In his too-brief 32 years on Earth, Detroit native James Dewitt Yancey emerged as one of hip-hop’s most gifted, sample-based producers. Yancey, stage name J Dilla, was likewise an insatiable archivist for black music. This made the guy a turbo drone in the studio, and he left behind an avalanche of unreleased tapes upon his death in 2006 from thrombotic thrombocytopenic purpura, a miserable blood disorder.
His beats sounded like melted wax served with stovetop turkey stuffing and a shot of tequila. His drums battered, and they were baked into unheralded soul music. This made for rap canvases so welcoming that even the bench players on Detroit rap clique Slum Village sounded awesome on them.
For the video project, YouTube user Houston Loves J Dilla found live performances of the samples used on Donuts. He or she then synced them into the music, and like J Dilla at the office, peppered in unrelated and weird splices. The whole thing is hypnotic and moving—mostly because it features so many vintage fresh, ’70s R&B performances. Fun fact: The donuts logo used for the unofficial project is a remix of Houston-based chain Shipley Do-Nuts.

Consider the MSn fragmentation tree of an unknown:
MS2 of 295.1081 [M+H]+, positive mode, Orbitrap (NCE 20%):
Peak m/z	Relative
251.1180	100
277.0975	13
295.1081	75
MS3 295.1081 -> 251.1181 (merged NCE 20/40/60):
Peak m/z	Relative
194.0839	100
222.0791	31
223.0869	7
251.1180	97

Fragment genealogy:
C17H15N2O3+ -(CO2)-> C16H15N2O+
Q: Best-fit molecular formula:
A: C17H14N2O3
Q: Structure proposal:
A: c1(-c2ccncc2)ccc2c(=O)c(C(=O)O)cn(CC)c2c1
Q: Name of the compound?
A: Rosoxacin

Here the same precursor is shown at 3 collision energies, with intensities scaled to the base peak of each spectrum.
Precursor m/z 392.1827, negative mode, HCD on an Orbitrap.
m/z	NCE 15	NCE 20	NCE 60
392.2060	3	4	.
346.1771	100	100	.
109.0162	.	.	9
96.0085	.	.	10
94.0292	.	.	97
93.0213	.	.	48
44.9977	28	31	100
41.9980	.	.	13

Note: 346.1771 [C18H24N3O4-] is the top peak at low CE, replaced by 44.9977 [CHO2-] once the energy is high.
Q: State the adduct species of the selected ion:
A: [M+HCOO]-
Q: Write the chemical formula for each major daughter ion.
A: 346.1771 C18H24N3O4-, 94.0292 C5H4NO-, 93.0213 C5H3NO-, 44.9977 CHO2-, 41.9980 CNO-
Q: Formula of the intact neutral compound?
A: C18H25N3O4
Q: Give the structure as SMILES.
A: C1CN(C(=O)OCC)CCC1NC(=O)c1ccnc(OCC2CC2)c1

Released Feb. 7, 2006, Donuts would be the final album Dilla saw to completion alive. But no less than nine albums and EPs with unearthed work have been released since his passing. The best one, The Shining, is worth revisiting immediately.